A hundred years after his death, Winslow Homer is still making waves. Boston native, artistic autodidact, and (eventually) reclusive Scarborough bachelor, Winslow Homer was one of the 19th-century American painters almost singularly associated with nation’s cultural shift from post-Civil War solemnity to sweeping industrial fervor. So integral is he to the American cultural experience that Bill Gates once famously paid over $30 million for one of his late-period pieces. (Is it too late to collect tax on that?)
“GUIDE CARRYING A DEER” Watercolor on ivory wove paper, by Winslow Homer, 1891.
“WINSLOW HOMER AND THE POETICS OF PLACE" at Portland Museum of Art, 7 Congress Square, Portland | through September 6 | 207.775.6148
Now featuring 28 of Homer’s works, the Portland Museum of Art has strived to become the de facto
home of the quintessentially American painter, a bond made stronger by their 2006 purchase and ongoing reconstitution of Homer’s late-period encampment in Prouts Neck into a Longfellow-caliber landmark attraction, a project slated for completion in 2012.
Homer, to his credit, bounced around a lot. He lived in Manhattan, Paris, Northern Massachusetts, and coastal England before settling, somewhat dramatically, in the little Scarborough village. The seascapes and wilderness studies he produced during the 27 years he lived here before his death are among the most original — and canonized — works in American history. And although partly responsible for the tourist-friendly mass production of postcard art, these late works are hardly leisurely. Thematically emotional, harsh, dramatic, or wistful, they depicted stirring panoramas of America’s quivering cultural identity. Even, remarkably, in pieces lacking a human subject.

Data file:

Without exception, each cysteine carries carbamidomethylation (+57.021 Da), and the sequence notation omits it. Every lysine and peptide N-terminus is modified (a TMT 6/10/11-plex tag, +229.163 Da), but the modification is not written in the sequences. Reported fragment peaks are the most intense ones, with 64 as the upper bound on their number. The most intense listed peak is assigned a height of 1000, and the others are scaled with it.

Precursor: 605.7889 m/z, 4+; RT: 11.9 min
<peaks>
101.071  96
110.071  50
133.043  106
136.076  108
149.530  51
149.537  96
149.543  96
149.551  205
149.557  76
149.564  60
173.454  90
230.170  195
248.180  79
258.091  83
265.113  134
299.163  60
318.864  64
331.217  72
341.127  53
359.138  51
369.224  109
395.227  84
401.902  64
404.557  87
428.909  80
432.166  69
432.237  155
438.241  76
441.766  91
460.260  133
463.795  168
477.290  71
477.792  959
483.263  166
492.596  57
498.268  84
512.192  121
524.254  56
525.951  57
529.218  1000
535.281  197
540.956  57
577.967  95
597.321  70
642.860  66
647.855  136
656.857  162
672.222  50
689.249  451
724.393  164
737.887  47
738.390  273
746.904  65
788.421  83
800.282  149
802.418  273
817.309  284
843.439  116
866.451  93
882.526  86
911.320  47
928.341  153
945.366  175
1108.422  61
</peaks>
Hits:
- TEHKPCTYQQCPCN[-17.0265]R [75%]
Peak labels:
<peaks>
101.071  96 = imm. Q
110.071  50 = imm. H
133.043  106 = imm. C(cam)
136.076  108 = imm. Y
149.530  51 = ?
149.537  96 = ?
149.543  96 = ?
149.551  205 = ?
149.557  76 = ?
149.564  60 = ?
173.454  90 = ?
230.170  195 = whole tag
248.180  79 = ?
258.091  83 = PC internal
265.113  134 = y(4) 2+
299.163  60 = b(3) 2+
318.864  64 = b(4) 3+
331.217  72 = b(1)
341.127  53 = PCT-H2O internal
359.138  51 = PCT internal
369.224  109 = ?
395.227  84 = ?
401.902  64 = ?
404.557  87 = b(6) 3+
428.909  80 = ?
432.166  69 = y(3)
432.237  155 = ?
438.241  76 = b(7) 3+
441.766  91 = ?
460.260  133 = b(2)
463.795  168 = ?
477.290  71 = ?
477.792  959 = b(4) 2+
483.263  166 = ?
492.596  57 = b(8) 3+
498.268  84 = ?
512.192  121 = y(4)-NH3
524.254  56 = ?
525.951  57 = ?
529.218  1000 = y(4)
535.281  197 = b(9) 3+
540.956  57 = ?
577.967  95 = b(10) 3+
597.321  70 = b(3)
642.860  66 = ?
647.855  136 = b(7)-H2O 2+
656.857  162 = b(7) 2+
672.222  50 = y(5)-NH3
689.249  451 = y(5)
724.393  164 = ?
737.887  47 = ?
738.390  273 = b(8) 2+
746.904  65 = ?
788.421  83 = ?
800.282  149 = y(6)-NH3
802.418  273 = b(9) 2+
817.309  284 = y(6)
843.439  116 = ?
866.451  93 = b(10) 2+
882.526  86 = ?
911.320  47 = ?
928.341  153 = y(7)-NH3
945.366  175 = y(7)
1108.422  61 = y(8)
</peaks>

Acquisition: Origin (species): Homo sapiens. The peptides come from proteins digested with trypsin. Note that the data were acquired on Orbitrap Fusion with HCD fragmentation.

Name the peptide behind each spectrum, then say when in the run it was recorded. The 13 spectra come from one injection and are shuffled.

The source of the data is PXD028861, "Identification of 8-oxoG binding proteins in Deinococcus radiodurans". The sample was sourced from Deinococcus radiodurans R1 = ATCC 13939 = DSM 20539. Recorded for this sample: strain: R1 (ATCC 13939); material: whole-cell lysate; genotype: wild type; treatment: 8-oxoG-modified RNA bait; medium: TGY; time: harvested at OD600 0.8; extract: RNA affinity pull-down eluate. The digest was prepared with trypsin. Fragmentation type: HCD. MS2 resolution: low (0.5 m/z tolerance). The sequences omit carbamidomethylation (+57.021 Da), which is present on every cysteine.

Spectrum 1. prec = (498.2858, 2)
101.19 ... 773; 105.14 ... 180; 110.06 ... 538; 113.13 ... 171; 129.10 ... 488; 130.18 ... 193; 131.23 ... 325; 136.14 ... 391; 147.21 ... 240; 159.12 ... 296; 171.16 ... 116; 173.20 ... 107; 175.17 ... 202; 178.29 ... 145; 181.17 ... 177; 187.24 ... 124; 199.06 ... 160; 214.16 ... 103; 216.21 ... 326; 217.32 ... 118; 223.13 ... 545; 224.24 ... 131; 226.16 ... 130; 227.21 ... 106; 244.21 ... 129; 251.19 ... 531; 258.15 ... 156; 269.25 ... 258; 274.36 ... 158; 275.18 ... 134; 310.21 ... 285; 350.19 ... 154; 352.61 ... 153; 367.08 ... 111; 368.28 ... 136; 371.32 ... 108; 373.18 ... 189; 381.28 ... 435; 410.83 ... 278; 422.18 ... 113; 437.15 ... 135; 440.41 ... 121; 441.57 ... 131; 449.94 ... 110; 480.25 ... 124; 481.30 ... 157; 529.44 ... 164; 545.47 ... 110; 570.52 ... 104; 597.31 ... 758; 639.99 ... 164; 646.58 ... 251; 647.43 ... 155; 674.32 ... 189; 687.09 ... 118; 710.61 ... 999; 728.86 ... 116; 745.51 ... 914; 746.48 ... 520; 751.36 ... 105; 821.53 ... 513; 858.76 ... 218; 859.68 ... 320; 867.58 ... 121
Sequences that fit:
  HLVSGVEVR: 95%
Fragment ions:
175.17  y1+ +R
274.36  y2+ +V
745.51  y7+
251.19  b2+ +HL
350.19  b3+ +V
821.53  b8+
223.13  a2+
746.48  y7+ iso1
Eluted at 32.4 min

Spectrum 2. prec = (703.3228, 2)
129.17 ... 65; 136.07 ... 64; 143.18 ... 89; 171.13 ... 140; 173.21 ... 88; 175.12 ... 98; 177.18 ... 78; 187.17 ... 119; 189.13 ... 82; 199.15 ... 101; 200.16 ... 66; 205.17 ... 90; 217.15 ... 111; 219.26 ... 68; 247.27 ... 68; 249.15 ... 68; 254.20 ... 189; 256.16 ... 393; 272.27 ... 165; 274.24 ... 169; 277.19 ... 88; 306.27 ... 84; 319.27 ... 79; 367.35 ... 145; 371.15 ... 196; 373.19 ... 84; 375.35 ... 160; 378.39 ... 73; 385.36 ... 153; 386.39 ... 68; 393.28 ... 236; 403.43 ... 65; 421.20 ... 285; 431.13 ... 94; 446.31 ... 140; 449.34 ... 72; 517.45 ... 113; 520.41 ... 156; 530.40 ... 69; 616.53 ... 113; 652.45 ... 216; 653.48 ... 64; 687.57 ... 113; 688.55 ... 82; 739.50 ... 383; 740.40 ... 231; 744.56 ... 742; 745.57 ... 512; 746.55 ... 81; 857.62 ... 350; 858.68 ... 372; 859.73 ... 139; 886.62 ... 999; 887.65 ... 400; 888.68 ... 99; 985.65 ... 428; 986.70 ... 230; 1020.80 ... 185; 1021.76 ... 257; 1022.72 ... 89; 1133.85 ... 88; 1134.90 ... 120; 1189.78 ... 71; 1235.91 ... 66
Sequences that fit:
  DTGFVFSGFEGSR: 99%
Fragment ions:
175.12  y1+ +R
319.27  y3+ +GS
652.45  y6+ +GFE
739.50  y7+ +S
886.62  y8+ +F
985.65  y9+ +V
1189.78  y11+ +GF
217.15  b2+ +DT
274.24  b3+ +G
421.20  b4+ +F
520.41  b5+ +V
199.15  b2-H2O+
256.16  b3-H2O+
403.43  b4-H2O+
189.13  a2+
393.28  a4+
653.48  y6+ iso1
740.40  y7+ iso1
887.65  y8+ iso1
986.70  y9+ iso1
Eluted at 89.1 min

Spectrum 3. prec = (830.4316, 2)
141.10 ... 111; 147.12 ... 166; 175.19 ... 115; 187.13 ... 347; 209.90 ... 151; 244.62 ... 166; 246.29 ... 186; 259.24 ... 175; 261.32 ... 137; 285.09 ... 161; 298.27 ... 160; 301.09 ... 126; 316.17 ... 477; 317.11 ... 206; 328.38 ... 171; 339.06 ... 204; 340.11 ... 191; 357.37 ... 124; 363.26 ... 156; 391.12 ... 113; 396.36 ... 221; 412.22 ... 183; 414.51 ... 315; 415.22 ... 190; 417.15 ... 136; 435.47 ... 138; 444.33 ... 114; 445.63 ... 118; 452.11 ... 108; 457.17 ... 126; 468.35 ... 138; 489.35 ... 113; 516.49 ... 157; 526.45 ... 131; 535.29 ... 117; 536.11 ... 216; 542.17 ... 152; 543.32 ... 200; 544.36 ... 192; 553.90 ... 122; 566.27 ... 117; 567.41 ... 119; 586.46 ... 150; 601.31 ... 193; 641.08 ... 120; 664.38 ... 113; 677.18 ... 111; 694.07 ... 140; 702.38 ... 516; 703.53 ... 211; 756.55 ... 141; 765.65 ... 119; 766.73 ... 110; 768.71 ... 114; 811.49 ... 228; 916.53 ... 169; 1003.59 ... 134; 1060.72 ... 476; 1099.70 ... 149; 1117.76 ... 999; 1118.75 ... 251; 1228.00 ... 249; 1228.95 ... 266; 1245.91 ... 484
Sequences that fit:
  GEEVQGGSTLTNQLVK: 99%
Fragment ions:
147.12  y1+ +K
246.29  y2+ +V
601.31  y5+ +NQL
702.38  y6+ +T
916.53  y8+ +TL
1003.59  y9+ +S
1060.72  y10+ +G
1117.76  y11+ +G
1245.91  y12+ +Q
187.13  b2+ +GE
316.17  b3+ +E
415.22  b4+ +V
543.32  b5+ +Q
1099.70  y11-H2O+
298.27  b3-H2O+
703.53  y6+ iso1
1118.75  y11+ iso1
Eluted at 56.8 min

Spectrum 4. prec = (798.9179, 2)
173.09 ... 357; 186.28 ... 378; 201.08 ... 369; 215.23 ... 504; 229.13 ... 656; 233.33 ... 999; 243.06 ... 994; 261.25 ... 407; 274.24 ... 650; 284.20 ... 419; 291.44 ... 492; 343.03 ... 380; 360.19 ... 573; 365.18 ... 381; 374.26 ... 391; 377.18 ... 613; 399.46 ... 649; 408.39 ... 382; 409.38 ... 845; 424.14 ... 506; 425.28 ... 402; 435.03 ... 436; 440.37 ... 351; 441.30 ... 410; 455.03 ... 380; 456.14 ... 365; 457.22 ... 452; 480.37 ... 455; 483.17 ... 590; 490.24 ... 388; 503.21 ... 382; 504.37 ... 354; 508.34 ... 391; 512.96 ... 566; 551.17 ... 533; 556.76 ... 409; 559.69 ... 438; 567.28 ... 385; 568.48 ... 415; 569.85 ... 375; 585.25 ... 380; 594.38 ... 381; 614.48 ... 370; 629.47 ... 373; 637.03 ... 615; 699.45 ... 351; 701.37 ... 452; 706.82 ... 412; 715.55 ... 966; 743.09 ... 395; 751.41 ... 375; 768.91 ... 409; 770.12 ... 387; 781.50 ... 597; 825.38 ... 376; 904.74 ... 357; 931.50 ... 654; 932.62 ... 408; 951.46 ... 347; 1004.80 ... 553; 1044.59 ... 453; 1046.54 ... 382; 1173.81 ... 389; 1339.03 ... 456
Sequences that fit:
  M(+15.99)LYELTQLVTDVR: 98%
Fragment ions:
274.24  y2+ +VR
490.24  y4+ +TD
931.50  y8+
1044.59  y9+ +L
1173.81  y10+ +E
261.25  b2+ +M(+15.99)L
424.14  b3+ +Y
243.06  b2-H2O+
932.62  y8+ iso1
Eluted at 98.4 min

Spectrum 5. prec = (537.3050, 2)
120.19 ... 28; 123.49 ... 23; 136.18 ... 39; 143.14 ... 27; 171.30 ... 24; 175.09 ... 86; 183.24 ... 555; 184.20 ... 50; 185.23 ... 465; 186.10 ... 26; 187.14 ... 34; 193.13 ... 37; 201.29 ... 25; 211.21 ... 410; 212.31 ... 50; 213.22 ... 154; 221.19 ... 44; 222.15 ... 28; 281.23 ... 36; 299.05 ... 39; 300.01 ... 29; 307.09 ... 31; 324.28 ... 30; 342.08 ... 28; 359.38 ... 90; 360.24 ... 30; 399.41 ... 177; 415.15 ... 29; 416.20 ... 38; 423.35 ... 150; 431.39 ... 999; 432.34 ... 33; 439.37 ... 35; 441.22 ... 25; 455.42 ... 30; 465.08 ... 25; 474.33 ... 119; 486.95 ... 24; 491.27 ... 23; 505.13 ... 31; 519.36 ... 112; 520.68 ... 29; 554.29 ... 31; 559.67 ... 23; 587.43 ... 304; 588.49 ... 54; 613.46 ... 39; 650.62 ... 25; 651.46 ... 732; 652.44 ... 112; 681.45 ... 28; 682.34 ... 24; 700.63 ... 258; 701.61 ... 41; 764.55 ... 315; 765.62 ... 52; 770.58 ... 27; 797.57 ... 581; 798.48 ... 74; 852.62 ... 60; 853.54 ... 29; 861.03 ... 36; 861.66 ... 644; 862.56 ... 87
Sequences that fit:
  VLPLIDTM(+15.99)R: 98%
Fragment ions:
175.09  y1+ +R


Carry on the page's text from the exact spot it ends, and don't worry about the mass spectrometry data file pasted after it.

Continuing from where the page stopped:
But before oil paintings and watercolors, Homer was an illustrator. Along with his skill as an observer, his relevance grew with the incorporation of visual art in the American periodical, which ultimately gave birth to the genre medium of the art magazine. Inclusions here track Homer studying the marginal fallout of the Civil War, such as the punishment theme found in “The Noon Recess” (an 11-1/8 by 15-7/8 inches wood engraving on wove paper from a summer 1873 issue of Harper’s Weekly) depicting a sandy-haired boy kept inside a schoolhouse during recess while a young woman teacher looks forlornly out the window.
In his mature years, Homer’s best works contain ominous symbols of the imminence of industrialism and its clash with the natural world. The use of a strong, unexpected dash of color, as in Homer’s signatory red ribbon (of cloth in a girl’s hair, of a fish’s blood rippling through water) vividly recalls postwar themes of tragedy and innocence. While several pieces display this technique, equally emphatic is the stunning “Bringing In the Nets” watercolor from 1887 (13-3/4 by 21-1/8 inches), where an ill-lit fisherman stands capably in rippling waters, his limbs engulfed by a complex web of traps, hooks, and buoys. Three enormous houses stand distantly past the opposite shore. Similarly rife is “Guide Carrying a Deer,” an 1891 watercolor (14 by 20-1/16 inches) where a young hunter hefts a slain buck up a hill studded with the stumps of logged trees. In these more so than in his earlier works, Homer’s attention to figures of working peasants and the emerging divisions of class are on prominent display.